“I have seen the Lord!” John 20:18
She was confused, grief-stricken and unutterably weary. Perhaps going to the garden tomb where Jesus’ body had been taken would ease some of the turmoil in her mind and heart, but finding it empty on that dark morning only increased her roiling emotions. She had run to her sorrowing faith community to relate the shattering news, but they didn’t believe her story – “her words seemed like nonsense.”
She returns to the only place she knows, the place where she last saw Jesus if only his bleeding, broken body. With tears flowing she stoops to look inside the tomb. Maybe her first impression had been wrong. Maybe his body was still there and she could express her devotion with costly burial spices.
In the bleak, dim light of dawn, she glimpses two men dressed in white who ask what seems the most simplistic of questions: “Why are you crying?” Her answer reveals a heart broken beyond repair: “They have taken my Lord away.”
Surely words pronounced by seraphic figures should be enough to assuage her sorrow, but she needed more. Turning around, perhaps ready to leave this place of despair, she sees a man. He repeats the angels’ question but asks one more of his own, one that pierces to her soul: ”Who is it you are looking for?”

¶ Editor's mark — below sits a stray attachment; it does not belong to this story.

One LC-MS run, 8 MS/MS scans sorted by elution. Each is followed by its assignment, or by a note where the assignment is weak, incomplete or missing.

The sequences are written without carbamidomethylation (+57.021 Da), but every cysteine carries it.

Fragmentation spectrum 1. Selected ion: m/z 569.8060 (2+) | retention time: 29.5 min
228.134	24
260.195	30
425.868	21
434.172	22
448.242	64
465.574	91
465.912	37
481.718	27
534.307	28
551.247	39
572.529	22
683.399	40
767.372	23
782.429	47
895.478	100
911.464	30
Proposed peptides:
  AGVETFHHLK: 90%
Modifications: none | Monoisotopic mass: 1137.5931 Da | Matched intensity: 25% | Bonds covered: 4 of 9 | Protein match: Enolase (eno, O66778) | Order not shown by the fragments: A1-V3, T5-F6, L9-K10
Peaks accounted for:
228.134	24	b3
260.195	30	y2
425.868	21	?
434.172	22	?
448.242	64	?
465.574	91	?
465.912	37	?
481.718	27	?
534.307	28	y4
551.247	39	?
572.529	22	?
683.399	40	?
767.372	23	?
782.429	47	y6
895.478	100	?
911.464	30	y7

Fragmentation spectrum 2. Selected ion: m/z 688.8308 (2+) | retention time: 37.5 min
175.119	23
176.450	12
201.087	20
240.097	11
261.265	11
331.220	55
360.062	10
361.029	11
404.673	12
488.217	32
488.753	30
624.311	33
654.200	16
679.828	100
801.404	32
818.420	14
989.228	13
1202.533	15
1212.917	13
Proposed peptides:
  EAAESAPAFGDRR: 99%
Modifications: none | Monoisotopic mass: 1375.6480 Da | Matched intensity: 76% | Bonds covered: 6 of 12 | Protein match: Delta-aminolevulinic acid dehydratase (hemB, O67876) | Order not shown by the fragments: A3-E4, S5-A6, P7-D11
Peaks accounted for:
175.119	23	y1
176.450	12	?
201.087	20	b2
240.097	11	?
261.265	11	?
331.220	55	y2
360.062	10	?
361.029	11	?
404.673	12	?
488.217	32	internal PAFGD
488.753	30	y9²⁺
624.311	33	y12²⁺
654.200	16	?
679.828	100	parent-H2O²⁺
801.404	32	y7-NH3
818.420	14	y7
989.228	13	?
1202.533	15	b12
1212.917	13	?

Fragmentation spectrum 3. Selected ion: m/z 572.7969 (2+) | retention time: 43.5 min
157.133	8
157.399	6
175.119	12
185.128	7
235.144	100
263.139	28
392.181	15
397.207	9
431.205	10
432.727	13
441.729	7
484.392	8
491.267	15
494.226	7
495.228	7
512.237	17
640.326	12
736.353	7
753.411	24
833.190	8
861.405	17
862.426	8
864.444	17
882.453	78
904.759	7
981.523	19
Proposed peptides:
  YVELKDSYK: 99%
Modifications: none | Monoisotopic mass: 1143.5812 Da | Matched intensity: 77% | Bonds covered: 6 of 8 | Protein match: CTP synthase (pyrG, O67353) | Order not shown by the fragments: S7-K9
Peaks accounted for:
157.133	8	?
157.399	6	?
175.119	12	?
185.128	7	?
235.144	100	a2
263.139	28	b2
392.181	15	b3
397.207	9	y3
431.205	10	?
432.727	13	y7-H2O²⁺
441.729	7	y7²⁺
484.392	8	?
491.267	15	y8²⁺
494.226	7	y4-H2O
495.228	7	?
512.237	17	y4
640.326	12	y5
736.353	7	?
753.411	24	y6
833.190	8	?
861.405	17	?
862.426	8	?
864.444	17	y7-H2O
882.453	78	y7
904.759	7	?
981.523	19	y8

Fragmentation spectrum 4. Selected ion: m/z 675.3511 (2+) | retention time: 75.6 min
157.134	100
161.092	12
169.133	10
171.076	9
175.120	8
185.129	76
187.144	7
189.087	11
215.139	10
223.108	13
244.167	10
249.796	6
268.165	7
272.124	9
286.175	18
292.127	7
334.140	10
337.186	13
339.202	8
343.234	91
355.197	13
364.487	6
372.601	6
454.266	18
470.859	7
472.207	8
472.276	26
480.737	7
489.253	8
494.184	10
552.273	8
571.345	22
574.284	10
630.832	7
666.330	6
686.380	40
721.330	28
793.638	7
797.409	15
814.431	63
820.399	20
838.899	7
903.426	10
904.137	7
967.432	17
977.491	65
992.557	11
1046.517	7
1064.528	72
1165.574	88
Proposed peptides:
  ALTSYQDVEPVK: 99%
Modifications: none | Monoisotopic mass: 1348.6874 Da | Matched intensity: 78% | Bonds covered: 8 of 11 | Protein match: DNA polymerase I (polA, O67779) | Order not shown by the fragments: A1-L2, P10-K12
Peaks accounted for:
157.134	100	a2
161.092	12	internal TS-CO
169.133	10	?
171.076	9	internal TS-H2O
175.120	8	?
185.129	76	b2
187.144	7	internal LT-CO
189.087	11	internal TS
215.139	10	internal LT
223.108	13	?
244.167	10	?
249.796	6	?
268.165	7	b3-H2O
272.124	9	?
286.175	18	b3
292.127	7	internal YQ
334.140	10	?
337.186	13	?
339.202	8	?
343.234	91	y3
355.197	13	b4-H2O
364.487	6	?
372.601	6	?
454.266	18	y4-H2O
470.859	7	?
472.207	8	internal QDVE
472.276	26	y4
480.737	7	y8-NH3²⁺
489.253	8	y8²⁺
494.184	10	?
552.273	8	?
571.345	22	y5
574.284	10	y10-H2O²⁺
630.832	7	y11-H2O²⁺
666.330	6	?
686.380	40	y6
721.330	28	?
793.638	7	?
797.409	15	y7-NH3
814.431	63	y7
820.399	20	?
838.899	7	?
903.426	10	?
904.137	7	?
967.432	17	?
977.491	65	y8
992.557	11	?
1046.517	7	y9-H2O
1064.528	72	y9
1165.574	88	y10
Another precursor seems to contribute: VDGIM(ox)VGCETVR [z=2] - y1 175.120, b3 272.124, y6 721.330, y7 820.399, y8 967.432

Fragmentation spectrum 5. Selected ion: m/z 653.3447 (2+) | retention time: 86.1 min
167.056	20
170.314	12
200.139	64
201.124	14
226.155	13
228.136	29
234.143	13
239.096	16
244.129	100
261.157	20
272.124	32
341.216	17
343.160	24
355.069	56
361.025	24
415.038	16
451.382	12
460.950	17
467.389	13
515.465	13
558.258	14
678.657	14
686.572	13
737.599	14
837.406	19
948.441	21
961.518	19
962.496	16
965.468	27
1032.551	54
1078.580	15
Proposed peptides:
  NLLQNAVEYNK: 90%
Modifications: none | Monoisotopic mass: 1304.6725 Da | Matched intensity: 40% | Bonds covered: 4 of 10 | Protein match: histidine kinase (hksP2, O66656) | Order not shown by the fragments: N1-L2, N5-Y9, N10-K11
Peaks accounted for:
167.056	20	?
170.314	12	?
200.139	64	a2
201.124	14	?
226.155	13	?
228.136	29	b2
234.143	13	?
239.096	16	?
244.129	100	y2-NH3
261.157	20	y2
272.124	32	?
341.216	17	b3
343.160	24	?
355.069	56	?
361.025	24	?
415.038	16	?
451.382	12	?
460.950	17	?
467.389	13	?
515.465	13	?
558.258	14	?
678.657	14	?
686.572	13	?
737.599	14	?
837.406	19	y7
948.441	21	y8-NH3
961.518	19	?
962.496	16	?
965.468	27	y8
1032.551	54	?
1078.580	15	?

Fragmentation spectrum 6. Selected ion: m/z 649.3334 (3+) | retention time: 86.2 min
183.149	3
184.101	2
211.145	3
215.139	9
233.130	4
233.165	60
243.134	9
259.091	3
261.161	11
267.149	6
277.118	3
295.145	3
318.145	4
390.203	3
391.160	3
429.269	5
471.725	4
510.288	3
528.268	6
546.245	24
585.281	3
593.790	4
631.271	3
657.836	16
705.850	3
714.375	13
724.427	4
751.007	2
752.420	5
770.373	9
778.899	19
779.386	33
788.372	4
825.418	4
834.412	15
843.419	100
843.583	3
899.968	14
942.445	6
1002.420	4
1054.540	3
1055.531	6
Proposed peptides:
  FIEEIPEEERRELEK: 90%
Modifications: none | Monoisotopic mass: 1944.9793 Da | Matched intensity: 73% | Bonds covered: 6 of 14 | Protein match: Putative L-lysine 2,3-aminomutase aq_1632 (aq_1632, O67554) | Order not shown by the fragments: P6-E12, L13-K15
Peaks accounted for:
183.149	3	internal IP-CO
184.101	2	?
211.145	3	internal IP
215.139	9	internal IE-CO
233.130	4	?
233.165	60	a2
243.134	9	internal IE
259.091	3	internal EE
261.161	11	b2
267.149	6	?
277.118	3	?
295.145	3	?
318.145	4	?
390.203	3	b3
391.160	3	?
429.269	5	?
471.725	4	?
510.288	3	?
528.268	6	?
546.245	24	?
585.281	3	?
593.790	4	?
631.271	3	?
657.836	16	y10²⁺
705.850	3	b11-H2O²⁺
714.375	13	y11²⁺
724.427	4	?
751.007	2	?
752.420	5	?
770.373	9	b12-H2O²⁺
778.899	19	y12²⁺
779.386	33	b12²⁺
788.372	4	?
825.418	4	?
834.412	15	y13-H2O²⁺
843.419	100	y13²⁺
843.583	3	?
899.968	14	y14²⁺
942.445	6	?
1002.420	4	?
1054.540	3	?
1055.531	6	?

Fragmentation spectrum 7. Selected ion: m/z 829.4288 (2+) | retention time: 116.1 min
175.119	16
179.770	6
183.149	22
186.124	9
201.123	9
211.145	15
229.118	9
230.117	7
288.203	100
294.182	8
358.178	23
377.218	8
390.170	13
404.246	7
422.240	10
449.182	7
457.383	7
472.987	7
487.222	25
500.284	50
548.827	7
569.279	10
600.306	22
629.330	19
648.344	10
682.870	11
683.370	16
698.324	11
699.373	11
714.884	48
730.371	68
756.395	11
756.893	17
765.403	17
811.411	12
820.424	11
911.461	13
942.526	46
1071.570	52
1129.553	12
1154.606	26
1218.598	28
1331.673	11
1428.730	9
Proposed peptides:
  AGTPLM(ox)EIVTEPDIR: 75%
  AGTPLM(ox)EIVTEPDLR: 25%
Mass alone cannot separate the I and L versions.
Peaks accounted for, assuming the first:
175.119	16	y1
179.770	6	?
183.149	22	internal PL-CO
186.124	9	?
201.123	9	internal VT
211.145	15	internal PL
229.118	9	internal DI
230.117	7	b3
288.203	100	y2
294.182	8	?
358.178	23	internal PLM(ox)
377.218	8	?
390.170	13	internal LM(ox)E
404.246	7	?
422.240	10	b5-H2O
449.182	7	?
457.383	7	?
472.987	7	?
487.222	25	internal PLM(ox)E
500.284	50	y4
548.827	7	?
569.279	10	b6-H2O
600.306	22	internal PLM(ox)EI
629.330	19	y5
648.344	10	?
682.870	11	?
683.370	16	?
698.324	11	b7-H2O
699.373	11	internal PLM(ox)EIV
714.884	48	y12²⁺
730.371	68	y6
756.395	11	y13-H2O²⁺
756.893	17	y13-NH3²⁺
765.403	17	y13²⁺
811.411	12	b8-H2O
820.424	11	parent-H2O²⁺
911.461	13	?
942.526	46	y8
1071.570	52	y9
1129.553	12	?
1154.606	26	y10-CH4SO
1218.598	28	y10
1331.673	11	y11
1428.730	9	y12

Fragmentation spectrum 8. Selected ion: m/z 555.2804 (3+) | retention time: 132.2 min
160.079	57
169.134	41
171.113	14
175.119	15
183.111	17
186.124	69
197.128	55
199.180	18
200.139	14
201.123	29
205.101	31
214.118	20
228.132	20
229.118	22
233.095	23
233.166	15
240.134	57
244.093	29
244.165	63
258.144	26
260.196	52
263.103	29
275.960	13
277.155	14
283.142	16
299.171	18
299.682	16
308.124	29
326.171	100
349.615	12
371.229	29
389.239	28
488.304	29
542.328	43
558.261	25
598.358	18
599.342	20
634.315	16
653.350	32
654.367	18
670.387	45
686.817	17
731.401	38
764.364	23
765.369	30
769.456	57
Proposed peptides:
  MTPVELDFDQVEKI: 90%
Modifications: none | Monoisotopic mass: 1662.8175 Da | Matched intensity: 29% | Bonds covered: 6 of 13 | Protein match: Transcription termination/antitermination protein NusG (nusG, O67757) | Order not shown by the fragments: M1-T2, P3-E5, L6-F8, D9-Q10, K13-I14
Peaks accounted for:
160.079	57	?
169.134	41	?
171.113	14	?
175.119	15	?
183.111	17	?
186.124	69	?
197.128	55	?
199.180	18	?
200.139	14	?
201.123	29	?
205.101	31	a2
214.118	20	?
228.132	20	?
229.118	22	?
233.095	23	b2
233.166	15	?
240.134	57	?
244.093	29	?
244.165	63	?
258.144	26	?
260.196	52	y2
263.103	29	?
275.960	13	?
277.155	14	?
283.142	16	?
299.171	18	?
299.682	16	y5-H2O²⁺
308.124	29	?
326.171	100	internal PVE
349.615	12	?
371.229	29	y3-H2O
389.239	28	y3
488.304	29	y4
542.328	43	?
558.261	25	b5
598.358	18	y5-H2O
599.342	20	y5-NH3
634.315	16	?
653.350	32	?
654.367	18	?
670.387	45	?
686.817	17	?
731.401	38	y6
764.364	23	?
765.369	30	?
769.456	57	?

Down through the ages the same question is whispered to every human at one time or another. While we often try to silence its sound with the pursuit of self-fulfillment, activity or relationships, God relentlessly repeats the gentle words,
“Who is it you are looking for?”
The Bible says that it was when Mary turned to the man whose voice she heard that she recognized him as her loved and loving Savior. She now had no problem convincing her friends of her experience. Her testimony, “I have seen the Lord” activated their own response and rings down through the centuries.
Are you looking for something, for someone?
The simple act of turning finally to the one who loves you enough to understand your broken heart and see your flowing tears can be the beginning of new life. His words are the most profound ever spoken: “I am the good shepherd. I have come to give you life. Come to me, all you who are weary and burdened, and I will give you rest.”
By Marilyn Ehle
Used by Permission